MPs’ expenses scoop: the inside story
November 16, 2009 by admin
The reporters who broke the MPs’ expenses scandal revealed the inside story to University of Westminster journalism students in a fascinating account of their investigation, writes Victoria Maw.
The Daily Telegraph’s deputy political editor Robert Winnett and chief reporter Gordon Rayner told how their team sifted through a million documents in a secret room at the newspaper’s headquarters and endured the wrath of many angry MPs. Some even shook their fists at researchers
Their work for the conservative-leaning newspaper, which has been turned into a book called ‘No expenses spared’ explained how some MPs from across all parties abused the expenses system.
Rayner said the cases went from the downright ridiculous and trivial to “bordering on criminality”.
The information was so sensitive that it took the Telegraph a month to build up a relationship of trust with their source.
“It was a big digging exercise,” said Winnett. “A cynical group of journalists were genuinely excited.”
Rayner believes that Prime Minister Gordon Brown damaged his own reputation by micromanaging the expenses scandal. “Cameron showed leadership whilst Brown dithered,” said Rayner. “He [Brown] was obsessed with his image. He was only interested in how it would rebound on him. He poured over the paper late into the night with a pencil,” he said.
The spotlight has also fallen on one of the university’s local members of parliament, Tony McNulty. The reporters believe the expenses row will probably wreck the Harrow MP’s political career.
The MP for Harrow East agreed to pay back more than £13,000 in expenses this October after it emerged that he had claimed second home allowance expenses on a house that his parents live in.
The Commons Standards and Privileges Committee found that the expenses were not wholly connected with McNulty’s parliamentary duties and his parents obtained a benefit from parliamentary funds to which he was not entitled. Although McNulty occasionally worked from the Harrow property, the committee said he overclaimed in relation to mortgage interest and council tax. Former employment minister McNulty publicly apologised to his constituents in October.
Winnett said McNulty was “fairly contrite” when he was told that the Telegraph had details of his expenses claims.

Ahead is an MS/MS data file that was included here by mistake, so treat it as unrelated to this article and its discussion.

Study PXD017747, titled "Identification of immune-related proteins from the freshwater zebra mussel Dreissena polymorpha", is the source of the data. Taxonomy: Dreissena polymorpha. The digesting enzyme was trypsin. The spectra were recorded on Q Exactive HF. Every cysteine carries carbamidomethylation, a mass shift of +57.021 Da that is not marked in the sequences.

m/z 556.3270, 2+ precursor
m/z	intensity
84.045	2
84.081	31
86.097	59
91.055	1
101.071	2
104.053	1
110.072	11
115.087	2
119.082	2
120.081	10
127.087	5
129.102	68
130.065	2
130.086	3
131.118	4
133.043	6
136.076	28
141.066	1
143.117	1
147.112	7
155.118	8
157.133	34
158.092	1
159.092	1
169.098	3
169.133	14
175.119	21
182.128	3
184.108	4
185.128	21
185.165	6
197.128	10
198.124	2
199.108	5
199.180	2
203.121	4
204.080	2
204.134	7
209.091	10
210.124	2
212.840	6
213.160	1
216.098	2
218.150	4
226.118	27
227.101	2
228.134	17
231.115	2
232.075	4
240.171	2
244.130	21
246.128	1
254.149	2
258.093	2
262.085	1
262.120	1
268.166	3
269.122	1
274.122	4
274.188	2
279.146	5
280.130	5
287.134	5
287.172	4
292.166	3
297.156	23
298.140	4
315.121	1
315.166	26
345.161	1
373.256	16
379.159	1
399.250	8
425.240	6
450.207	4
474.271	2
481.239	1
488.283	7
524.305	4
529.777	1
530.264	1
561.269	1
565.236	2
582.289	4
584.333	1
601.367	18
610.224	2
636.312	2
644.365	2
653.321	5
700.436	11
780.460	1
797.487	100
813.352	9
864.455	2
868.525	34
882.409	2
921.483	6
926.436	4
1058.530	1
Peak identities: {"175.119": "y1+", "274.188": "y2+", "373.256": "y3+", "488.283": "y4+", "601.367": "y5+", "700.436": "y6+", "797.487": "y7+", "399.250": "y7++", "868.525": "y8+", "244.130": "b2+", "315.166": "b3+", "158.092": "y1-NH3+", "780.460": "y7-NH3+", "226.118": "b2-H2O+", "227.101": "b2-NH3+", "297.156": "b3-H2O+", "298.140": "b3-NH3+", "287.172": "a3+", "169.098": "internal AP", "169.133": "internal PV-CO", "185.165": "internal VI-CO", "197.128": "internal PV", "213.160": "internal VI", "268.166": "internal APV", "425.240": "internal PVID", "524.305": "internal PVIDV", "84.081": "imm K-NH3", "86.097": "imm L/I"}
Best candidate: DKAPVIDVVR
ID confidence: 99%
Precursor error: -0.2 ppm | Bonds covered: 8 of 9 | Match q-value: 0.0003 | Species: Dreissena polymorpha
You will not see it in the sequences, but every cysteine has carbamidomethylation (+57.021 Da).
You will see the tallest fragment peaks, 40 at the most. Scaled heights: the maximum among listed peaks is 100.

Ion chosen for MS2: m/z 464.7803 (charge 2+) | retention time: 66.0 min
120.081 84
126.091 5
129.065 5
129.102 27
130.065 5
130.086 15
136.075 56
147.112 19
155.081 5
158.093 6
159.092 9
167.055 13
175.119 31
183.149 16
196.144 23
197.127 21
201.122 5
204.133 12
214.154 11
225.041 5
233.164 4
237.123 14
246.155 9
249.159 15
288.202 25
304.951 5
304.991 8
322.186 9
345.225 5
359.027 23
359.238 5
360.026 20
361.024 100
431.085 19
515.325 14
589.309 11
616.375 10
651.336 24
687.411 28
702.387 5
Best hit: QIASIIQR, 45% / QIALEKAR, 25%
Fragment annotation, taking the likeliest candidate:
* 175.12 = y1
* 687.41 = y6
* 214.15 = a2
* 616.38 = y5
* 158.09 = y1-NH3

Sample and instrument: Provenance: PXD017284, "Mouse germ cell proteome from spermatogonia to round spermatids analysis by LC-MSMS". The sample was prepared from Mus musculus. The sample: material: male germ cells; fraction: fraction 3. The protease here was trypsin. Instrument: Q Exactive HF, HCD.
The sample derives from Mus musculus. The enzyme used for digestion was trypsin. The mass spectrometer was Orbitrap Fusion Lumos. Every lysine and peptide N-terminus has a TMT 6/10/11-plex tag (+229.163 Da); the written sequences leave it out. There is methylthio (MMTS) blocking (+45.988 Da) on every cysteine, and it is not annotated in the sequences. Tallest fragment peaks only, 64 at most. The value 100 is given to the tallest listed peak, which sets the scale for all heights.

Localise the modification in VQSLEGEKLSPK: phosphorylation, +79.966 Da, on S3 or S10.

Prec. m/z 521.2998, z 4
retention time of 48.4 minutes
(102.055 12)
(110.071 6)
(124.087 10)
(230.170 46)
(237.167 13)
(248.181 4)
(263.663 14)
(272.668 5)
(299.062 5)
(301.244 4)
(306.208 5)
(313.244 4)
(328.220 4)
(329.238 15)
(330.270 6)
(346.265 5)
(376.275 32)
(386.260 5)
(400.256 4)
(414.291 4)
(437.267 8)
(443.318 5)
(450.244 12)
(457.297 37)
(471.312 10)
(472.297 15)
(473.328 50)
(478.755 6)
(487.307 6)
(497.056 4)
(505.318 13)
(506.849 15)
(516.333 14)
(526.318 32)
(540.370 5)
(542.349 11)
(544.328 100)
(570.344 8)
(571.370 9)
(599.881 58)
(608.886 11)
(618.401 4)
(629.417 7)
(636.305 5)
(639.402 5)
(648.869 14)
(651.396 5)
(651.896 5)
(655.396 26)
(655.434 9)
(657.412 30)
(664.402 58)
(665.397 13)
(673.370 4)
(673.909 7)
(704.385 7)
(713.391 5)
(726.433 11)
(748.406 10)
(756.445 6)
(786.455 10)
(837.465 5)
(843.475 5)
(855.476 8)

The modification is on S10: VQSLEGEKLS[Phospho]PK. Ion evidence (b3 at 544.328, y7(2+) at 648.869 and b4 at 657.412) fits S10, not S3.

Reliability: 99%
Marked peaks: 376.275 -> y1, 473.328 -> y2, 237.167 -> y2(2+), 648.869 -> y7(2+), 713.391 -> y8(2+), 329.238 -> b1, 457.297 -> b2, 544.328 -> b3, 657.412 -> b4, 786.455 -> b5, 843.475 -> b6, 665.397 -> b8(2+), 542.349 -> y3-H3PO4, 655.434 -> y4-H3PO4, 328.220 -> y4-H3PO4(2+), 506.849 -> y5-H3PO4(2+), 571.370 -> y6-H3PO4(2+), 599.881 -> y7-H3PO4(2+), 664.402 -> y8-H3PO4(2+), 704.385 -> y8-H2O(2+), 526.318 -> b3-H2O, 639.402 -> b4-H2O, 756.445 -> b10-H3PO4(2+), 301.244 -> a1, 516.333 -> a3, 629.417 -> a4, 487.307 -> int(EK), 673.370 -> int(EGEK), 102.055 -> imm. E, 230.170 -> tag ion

“He dealt with it moderately well. I think he even made a joke about it,” said Winnett “but it will probably end his political career”.
In response, Tony McNulty said: “Any fair-minded person who reads the committee’s report will see that I fully complied with all rules and advice given to me at the time and that the commissioner decided he would change the advice retrospectively. He is perfectly entitled to do that and I have absolutely no complaint. It will be for the people of Harrow to decide my future.”
Winnett and Rayner say that the clever MPs said very little whereas those who got into trouble defended themselves too publicly. “Nobody had even heard of Margaret Moran before she insisted on going on television. She now may well be replaced by Esther Rantzen, “ said Rayner.
Many MPs were hostile towards the Telegraph over its handling of the scandal but Winnett and Rayner say that most soon realised that they could not afford to isolate the papers.
The story also caused a surge of interest in politics. “This summer people got interested in politics again,” said Rayner. “They took interest in who their MPs are and this can only be a good thing for democracy.”
Rayner adds that the story’s beauty was in its simplicity. “The story was something that kids can understand. It was straightforward and dead simple. Hazel Blears claimed a Kitkat,” he said.
The journalist told students that other papers had refused to buy the story, notably the Times who thought the story was too risky from a legal perspective. Winnett thinks the Telegraph’s new young editor Will Lewis is responsible for the go-ahead attitude.
“There was a will to have a big story and to show that the Telegraph has changed,” says Winnett.